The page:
Telegram used to be a both very important and dreaded word in out communities as late as 80s. With increasing availability of telephone, early 90s probably first saw a decline in telegram usage in BD . Sickness, death news as well as important binding business documents used to be transmitted via telegram. Somebody is sick used to mean he or she has already died.
Probably there was a similar scenerio in USA too. Western Union used to be the provider of telegraph service in USA starting from the early decades of this century.
The era of the telegram, an icon of communication dating back 150 years, came to a quiet end last week. Western Union says it delivered its final telegram on Friday.
In truth, the telegram long ago succumbed to long distance telephones, faxes, e-mail and instant messaging. Even deliverers who sang them couldn’t save telegrams from the dustbin of history. The fact that one final telegram was sent last Friday is a tribute not to the telegram’s endurance, but to the glacial tediousness of extinction itself.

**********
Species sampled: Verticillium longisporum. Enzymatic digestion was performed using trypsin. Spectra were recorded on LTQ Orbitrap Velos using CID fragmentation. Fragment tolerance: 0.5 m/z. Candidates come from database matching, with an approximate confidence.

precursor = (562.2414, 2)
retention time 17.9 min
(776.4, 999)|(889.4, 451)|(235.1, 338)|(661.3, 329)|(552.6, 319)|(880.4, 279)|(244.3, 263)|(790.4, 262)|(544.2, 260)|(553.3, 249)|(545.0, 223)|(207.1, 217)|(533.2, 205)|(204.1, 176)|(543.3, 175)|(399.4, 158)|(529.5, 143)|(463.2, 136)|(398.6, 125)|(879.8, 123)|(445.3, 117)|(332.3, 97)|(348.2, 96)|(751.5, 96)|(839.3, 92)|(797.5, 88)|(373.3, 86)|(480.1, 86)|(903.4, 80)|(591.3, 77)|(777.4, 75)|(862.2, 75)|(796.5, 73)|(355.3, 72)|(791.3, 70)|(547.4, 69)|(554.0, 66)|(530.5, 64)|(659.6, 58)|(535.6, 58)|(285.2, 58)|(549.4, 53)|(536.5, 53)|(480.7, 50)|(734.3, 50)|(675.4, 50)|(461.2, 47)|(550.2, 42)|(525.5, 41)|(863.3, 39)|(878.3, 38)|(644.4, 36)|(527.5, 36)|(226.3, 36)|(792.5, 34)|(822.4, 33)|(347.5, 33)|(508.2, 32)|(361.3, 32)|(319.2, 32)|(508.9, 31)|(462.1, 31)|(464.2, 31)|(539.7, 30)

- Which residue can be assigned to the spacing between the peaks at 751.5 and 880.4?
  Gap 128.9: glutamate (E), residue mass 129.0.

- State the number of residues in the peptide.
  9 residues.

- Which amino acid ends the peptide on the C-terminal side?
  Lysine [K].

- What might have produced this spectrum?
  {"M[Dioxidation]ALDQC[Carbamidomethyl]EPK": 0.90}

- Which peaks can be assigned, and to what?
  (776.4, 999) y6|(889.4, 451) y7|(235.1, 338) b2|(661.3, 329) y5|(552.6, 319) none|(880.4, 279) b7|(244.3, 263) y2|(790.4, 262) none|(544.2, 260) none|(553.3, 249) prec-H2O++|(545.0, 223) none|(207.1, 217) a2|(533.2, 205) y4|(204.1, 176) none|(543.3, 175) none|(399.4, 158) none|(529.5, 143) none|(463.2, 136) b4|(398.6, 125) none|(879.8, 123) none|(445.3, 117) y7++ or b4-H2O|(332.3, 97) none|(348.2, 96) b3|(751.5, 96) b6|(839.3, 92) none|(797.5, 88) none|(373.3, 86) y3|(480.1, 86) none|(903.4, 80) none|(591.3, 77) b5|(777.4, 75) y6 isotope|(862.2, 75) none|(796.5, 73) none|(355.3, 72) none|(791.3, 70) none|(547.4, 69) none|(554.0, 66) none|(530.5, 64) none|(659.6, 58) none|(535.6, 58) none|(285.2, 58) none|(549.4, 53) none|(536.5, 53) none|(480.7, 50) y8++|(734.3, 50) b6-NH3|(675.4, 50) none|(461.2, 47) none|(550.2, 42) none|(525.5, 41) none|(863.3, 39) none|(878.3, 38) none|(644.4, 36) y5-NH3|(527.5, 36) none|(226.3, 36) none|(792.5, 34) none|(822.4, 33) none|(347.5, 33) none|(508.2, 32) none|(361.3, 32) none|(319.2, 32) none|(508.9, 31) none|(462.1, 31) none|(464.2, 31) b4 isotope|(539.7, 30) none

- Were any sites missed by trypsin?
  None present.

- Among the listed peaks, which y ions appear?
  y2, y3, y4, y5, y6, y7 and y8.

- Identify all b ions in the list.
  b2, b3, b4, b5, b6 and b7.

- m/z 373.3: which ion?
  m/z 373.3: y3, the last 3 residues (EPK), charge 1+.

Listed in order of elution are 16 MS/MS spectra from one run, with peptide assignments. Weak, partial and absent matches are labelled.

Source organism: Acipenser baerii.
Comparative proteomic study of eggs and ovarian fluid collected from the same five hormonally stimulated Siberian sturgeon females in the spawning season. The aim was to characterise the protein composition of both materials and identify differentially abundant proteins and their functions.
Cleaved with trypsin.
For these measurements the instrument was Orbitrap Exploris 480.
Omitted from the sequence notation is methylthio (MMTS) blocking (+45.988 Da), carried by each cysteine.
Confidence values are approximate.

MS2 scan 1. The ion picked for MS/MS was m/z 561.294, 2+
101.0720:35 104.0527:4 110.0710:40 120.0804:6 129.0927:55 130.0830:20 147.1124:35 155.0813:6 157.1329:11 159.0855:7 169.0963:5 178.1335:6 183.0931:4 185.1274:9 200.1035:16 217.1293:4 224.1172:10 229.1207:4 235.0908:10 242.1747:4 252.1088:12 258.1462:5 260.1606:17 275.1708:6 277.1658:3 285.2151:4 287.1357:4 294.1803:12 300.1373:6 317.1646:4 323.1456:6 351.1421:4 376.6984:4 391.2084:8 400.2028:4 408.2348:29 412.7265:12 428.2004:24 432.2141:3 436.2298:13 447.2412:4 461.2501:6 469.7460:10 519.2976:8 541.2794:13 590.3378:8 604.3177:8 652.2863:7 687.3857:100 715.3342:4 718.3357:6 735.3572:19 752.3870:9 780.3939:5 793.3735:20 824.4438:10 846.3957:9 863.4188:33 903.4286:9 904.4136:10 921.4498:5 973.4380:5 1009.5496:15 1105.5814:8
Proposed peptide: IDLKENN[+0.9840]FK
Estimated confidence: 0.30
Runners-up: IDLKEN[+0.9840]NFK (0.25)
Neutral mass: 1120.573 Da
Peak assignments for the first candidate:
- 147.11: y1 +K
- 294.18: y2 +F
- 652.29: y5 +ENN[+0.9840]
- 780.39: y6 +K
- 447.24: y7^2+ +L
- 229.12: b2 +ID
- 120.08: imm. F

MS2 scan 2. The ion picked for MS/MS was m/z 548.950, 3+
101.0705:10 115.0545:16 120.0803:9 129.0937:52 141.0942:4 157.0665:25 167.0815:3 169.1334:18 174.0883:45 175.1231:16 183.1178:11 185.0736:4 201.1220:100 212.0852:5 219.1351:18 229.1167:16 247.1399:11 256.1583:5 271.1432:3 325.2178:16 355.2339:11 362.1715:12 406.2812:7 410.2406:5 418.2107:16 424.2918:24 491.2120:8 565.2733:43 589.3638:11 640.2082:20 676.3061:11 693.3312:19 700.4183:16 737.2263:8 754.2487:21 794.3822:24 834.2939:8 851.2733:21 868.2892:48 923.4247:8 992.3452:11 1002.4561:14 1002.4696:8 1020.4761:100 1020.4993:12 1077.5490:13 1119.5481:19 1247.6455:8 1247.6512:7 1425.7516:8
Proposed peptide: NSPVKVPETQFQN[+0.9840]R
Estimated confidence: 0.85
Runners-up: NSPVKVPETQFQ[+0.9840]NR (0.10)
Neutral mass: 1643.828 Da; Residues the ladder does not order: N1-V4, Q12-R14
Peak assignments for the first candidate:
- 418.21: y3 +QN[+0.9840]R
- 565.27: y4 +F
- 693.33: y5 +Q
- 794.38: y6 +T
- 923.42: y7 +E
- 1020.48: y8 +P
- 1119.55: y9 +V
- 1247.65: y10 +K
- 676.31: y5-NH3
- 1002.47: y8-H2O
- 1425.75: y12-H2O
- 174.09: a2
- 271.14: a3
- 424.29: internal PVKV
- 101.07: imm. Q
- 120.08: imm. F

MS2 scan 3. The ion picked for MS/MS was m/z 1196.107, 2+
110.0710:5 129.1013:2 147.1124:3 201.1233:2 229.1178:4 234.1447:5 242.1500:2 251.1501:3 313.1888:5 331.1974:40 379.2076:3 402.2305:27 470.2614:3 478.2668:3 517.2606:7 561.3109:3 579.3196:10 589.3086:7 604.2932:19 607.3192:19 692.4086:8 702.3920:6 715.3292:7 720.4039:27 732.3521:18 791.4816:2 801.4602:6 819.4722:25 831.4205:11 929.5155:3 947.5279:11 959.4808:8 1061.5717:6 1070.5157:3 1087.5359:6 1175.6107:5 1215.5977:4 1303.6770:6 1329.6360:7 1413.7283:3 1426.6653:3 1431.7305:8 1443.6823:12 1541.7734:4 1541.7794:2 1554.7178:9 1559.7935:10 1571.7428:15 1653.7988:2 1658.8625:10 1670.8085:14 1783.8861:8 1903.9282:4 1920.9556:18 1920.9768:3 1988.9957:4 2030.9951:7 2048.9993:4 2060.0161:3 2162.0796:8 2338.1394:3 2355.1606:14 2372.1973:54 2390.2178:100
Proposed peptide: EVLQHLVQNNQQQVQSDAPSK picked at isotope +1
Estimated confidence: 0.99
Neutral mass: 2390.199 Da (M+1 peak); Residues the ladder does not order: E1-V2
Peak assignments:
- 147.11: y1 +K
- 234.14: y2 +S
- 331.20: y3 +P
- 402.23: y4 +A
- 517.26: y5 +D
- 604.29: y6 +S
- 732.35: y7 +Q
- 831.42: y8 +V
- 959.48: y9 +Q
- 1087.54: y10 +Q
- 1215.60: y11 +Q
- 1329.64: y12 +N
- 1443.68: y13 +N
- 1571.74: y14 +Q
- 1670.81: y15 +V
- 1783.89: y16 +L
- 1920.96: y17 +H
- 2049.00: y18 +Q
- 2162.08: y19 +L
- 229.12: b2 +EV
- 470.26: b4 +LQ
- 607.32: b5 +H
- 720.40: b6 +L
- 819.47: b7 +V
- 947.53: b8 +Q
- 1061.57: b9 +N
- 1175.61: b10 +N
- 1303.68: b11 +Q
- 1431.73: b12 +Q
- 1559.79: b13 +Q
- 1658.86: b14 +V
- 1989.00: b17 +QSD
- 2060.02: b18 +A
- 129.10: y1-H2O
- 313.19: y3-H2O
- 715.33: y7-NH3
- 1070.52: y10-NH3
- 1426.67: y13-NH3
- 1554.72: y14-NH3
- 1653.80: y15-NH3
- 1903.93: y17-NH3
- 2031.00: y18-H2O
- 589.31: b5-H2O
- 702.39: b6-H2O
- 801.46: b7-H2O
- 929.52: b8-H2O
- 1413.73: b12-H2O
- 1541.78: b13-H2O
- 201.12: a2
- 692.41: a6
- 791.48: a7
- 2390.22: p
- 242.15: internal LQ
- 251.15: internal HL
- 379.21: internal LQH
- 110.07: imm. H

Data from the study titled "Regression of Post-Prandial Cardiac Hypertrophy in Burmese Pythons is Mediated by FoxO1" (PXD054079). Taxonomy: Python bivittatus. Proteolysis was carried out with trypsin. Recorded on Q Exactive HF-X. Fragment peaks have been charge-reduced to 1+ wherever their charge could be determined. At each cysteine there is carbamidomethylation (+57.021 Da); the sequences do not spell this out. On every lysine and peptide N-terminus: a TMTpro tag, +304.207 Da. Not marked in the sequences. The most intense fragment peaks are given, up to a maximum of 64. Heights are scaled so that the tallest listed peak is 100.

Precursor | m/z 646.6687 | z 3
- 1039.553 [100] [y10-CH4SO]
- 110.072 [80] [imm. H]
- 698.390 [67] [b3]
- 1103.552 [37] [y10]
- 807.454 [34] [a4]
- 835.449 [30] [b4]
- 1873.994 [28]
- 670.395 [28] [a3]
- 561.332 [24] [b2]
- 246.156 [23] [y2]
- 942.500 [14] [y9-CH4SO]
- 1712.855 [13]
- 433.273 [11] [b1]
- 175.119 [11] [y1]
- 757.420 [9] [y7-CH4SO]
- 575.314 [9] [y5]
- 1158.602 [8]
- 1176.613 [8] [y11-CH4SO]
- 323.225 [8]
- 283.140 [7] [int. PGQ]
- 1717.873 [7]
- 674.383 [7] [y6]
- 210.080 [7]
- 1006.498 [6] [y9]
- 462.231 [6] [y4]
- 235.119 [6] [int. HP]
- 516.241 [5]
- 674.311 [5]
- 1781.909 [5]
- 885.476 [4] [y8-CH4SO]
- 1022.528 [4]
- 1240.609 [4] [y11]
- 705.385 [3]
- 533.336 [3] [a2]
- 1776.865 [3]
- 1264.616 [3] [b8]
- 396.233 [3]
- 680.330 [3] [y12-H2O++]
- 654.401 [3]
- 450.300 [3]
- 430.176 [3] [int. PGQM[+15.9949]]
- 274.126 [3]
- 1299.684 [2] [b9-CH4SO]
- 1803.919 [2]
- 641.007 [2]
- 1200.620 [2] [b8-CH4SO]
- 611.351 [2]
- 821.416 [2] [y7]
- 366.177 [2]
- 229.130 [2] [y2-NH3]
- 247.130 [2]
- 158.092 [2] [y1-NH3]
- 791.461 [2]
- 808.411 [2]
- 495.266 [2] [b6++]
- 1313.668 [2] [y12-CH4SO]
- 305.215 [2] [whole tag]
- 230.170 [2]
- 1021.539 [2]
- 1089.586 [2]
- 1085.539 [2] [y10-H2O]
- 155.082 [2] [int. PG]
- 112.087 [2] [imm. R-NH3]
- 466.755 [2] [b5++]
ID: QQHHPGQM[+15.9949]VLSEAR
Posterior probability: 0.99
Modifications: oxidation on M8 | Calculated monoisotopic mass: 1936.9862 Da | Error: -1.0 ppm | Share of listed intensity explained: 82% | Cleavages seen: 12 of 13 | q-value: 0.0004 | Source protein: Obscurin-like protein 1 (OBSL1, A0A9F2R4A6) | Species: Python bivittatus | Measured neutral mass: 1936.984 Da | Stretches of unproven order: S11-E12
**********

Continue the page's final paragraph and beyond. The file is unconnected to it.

What will we remember of the telegram? Probably the prose style the economic of telegraphy engendered. Punctuation cost extra, so the word STOP substituted for a period. Otherwise, it was brevity in the extreme — pronouns, verbs omitted.
It was probably early 80s I had to use telegraph service in Dhaka. Bangladesh telegrapg and telephone board still has this service. Sending a telex in USA will cost you Taka 70/minute. I don’t know in this age of e mail, fax, mobile phones is there anybody left to use the telegram service anymore.